The civil justice system has been in a constant flux in the past decades due to changes in society and litigants’ behaviour, as well as the increased factual and legal complexity of cases. The number of cases has been steadily increasing in many countries while the available budget required for more judicial staff, improving judicial case management, digitalisation of processes, and the required specialisation, has not in all instances increased at the same pace. This was worsened as a result of the recent financial crisis that affected many countries around the globe and has prompted governments to cut back on public expenditure. Austerity further challenges the demands of effective justice within a reasonable time,1 as is in the European context notably enshrined in Article 6 of the European Convention on Human Rights (ECHR). The financial crisis also led to a decrease in the funding of legal aid by the government in a number of countries, challenging access to justice for more vulnerable litigants in particular.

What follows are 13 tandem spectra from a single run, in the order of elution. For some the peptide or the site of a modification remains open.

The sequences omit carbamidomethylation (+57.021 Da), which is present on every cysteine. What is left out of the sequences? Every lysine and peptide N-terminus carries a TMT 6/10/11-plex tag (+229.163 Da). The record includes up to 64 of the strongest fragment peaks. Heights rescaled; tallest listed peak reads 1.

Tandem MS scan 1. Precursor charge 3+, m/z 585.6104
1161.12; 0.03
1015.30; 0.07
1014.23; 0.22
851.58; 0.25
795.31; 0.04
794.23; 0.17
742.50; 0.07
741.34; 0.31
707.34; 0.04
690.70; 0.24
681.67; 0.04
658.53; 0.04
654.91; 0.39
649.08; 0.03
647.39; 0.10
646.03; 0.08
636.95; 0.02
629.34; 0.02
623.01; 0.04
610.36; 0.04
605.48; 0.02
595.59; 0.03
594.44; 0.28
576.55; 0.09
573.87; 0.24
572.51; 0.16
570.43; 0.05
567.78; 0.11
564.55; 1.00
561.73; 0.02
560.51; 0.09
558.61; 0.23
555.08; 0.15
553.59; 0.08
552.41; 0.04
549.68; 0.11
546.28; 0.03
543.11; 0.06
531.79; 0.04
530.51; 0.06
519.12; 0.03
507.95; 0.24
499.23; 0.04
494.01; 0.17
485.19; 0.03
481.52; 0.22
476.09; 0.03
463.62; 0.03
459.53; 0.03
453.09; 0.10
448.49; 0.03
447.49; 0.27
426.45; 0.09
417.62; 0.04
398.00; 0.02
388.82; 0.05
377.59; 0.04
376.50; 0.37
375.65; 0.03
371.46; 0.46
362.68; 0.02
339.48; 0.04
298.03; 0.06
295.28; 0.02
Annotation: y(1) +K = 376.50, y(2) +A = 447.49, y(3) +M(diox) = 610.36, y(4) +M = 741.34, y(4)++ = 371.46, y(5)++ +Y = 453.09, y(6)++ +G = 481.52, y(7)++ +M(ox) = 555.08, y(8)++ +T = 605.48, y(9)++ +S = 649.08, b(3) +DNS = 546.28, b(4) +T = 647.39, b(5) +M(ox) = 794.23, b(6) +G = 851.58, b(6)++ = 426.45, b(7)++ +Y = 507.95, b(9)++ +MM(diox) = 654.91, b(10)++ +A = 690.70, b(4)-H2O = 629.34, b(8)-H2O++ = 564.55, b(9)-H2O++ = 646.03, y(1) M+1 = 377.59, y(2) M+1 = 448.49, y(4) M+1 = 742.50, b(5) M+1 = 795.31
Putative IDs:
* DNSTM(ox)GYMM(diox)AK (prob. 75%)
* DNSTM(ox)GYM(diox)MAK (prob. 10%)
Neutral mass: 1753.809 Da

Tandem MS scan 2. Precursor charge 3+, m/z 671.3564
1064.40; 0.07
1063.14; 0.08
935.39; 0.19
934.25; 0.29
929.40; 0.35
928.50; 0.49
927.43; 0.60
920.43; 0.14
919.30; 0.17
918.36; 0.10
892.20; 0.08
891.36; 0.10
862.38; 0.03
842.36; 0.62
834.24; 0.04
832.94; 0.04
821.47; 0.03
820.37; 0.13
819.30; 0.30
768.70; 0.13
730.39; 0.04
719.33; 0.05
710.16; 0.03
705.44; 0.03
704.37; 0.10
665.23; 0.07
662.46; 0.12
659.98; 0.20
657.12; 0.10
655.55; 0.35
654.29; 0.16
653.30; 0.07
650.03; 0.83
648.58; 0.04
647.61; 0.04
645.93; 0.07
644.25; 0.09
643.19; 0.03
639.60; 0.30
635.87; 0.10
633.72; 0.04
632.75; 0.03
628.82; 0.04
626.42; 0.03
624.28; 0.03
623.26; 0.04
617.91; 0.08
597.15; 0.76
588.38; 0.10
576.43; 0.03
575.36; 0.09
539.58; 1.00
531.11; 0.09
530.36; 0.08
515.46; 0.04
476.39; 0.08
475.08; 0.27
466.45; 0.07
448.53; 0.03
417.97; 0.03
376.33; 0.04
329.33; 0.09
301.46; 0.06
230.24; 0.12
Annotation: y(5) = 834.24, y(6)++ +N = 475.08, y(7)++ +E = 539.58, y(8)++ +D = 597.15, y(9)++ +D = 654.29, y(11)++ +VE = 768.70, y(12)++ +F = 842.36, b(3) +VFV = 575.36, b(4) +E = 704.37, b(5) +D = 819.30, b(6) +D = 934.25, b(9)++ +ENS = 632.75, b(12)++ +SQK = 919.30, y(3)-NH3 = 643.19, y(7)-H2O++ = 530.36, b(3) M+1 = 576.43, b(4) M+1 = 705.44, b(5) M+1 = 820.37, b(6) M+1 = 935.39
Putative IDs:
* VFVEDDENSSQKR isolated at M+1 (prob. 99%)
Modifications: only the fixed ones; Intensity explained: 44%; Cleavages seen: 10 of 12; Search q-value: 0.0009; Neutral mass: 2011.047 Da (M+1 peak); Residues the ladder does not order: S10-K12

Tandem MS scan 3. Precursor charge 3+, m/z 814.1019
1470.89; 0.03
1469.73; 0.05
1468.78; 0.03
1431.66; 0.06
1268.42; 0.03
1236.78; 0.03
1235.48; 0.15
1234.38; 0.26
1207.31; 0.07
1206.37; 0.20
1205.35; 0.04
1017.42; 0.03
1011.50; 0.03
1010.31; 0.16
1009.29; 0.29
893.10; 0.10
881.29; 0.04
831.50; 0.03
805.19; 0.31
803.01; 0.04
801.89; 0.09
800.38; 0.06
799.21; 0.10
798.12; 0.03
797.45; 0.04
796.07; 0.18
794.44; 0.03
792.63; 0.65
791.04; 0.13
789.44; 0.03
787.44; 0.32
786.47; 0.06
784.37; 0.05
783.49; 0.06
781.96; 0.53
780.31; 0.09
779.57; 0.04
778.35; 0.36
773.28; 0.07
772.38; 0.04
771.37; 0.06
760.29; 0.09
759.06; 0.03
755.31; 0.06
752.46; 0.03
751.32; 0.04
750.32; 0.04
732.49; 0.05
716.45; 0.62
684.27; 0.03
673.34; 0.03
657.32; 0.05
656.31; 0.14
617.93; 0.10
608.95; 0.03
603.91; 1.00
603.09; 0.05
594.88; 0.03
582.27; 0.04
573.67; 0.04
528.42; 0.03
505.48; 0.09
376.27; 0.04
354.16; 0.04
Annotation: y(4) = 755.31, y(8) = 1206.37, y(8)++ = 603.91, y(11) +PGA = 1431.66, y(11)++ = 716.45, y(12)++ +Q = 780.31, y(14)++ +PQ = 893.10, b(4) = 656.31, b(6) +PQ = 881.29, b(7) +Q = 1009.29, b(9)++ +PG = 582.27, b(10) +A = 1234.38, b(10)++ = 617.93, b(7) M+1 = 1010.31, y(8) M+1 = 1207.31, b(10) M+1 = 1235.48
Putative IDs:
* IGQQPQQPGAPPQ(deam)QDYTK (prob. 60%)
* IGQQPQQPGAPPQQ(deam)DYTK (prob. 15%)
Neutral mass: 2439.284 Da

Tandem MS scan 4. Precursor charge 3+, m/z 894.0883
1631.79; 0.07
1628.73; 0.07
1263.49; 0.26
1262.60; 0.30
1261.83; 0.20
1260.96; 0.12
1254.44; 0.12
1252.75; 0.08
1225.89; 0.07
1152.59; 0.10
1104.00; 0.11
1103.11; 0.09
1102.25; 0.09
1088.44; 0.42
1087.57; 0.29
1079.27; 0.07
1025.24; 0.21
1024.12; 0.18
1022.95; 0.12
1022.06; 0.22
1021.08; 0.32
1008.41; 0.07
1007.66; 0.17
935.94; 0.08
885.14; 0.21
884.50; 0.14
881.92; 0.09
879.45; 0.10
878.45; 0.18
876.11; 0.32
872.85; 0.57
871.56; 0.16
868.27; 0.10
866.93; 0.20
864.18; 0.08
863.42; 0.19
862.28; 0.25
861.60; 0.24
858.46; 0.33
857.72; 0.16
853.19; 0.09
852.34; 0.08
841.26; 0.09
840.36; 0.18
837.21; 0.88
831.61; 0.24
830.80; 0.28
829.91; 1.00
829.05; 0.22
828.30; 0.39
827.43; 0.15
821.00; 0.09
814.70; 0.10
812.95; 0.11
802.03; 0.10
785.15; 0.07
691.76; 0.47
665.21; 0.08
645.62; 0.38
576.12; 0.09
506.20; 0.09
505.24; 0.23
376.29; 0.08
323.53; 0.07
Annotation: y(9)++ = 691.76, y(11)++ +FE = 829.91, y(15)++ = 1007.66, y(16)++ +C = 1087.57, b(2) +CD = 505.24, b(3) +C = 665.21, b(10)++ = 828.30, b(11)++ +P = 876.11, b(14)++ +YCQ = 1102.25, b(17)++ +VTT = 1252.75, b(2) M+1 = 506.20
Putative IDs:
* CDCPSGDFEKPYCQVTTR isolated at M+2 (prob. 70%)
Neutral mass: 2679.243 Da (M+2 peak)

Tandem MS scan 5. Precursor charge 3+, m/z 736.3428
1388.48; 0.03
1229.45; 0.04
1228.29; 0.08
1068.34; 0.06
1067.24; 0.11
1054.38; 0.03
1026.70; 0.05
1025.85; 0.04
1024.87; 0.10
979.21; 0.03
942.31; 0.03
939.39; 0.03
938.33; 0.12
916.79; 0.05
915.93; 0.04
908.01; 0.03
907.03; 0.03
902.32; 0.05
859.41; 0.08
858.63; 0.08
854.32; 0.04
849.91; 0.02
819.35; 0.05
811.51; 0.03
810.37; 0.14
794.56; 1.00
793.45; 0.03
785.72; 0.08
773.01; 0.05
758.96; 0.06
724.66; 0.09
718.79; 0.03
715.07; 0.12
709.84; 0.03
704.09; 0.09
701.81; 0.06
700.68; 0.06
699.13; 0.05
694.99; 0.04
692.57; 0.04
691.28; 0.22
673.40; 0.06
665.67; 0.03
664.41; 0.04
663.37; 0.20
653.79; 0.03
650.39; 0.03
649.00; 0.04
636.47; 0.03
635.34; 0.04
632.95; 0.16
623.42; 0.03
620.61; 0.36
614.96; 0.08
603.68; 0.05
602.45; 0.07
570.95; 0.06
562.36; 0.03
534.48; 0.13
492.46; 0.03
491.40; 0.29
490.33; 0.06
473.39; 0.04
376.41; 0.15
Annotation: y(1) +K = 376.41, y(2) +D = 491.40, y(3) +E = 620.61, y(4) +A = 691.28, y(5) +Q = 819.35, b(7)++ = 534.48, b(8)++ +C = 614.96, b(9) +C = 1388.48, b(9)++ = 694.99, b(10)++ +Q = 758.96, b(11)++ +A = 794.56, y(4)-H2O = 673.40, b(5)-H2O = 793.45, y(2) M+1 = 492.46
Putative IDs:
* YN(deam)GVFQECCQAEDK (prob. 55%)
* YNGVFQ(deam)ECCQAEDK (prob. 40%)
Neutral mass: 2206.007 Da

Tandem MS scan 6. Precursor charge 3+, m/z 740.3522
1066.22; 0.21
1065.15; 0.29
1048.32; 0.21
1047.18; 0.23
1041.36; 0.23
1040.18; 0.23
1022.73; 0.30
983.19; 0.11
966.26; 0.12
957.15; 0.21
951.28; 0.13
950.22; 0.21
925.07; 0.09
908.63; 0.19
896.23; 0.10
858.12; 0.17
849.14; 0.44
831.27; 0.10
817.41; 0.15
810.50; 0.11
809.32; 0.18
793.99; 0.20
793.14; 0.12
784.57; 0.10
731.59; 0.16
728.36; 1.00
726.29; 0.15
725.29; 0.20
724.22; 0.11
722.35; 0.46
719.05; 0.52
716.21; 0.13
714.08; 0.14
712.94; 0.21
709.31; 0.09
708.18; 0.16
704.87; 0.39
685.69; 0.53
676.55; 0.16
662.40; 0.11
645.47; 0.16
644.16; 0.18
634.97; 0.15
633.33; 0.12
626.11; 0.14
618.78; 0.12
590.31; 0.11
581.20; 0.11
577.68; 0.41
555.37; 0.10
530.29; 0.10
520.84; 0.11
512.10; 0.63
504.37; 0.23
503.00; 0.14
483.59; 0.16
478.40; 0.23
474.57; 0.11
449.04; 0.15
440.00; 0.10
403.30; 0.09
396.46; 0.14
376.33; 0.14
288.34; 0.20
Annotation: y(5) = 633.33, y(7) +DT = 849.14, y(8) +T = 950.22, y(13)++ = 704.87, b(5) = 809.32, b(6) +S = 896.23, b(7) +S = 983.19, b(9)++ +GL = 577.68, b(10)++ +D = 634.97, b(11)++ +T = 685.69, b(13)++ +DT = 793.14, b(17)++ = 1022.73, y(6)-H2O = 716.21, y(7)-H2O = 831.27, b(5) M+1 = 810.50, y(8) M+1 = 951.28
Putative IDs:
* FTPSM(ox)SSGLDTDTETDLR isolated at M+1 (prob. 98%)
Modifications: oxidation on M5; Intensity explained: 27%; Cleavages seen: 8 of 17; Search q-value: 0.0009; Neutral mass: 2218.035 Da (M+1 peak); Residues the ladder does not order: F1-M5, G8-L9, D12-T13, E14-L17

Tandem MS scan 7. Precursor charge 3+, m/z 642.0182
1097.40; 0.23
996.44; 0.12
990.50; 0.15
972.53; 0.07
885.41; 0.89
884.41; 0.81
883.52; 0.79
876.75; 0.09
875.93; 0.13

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Keywords austerity, civil procedure, simplified procedures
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Series Erasmus Law Review
Journal Erasmus Law Review
Kramer, X.E, & Kakiuchi, S. (2015). Austerity in Civil Procedure and the Role of Simplified Procedures. Erasmus Law Review, 8(4), 139–146. doi:10.5553/ELR.000057